As we plow through the 2014 free agency rankings at each position, we stumble Tuesday upon what is actually a pretty decent class of catchers, compared to what is usually available in free agency at this position. It starts with a guy soon to hit a huge payday, by all accounts.
1. Brian McCann, 30: He came back from injury to have a very solid season, making his seventh All-Star team. He managed 20 homers in just 102 games with a .256/.336/.461 line. What you'll get from McCann isn't much secret. He's going to post 20-25 homers, get on base at a decent-to-good clip (.350 career OBP) and work well with the pitching staff. With probably about three years left of his prime -- and a bat worthy of shifting to designated hitter or first base a la Victor Martinez -- he'll be in high demand.
2. Jarrod Saltalamacchia, 29: Though a qualifying offer is for $14.1 million next season -- more than Salty's made his entire career to this point -- the Red Sox did him a favor in not tendering him an offer. Now he's not saddled with the loss of a draft pick for whatever team opts to sign him -- something that killed Kyle Lohse's value last offseason. So Saltalamacchia is sure to get a multi-year deal worth more total dollars than the $14.1 million. He hit .273/.338/.466 with 40 doubles, 14 homers and 65 RBI for the World Series champs and is still south of 30 years old. Lots of positives there.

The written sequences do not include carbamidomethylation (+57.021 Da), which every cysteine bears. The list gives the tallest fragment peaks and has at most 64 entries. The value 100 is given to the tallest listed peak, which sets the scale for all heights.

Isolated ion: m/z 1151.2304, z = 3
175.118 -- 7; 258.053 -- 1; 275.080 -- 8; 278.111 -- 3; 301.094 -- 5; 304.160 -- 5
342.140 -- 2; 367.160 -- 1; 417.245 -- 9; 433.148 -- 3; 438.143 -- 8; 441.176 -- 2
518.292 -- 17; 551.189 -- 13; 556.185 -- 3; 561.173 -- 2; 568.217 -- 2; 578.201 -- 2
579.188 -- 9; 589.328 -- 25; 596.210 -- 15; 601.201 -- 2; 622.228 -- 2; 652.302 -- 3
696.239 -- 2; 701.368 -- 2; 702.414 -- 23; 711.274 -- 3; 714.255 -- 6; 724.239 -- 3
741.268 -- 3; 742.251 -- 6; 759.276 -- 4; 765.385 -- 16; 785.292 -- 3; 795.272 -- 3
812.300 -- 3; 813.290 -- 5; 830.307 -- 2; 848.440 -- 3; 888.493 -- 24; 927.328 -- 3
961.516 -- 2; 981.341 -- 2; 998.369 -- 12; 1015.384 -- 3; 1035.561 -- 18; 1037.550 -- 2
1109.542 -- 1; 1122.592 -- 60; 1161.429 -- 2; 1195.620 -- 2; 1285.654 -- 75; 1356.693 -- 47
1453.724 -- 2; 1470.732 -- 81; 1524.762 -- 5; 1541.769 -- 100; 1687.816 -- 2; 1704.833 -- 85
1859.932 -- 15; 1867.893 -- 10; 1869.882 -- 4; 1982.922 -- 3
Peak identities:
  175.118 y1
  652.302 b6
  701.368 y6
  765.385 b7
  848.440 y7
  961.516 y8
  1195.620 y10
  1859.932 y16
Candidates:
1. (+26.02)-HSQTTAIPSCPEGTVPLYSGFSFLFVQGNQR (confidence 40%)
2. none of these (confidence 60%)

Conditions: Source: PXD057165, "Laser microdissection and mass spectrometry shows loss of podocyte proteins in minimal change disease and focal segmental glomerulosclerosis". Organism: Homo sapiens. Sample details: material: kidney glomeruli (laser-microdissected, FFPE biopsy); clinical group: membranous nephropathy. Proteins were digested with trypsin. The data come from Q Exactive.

3. A.J. Pierzynski, 37: How much longer can he hold on? The veteran backstop is great with his pitchers and has power, but he made a lot of outs last season, posting a sub-.300 (.297) on-base percentage. He did have 24 doubles, 17 homers and hit .272, though, so he'll likely find a starting job. Maybe one last time.
4. Carlos Ruiz, 35: Free agency is definitely one year late for "Chooch." After last season, he was an All-Star who hit .325/.394/.540 with 32 doubles and 16 homers. Now he's a guy coming off a season in which he hit .268/.320/.368 with 16 doubles, five homers and also served a suspension due to his second positive test for amphetamines. He'll also be 35 in January and has racked up 13 years of catching professionally on those knees. He can still work as a starter, but not for much longer. What a difference one year can make.
5. Dioner Navarro, 30: Talk about timing. The stocky switch-hitter is coming off a career year. He only started 53 games, as he was the Cubs' backup behind Welington Castillo, but Navarro hit .300/.365/.492 (132 OPS+) with 13 homers in 240 at-bats. He's also respected for his work behind the plate and a strong argument could be made he was the best No. 2 catcher in baseball last season. He may be in line for a starting job now.
As I said, compared to other positions this year that are incredibly thin in free agency, finding a decent catcher isn't too tall an order -- though there's only one marquee name.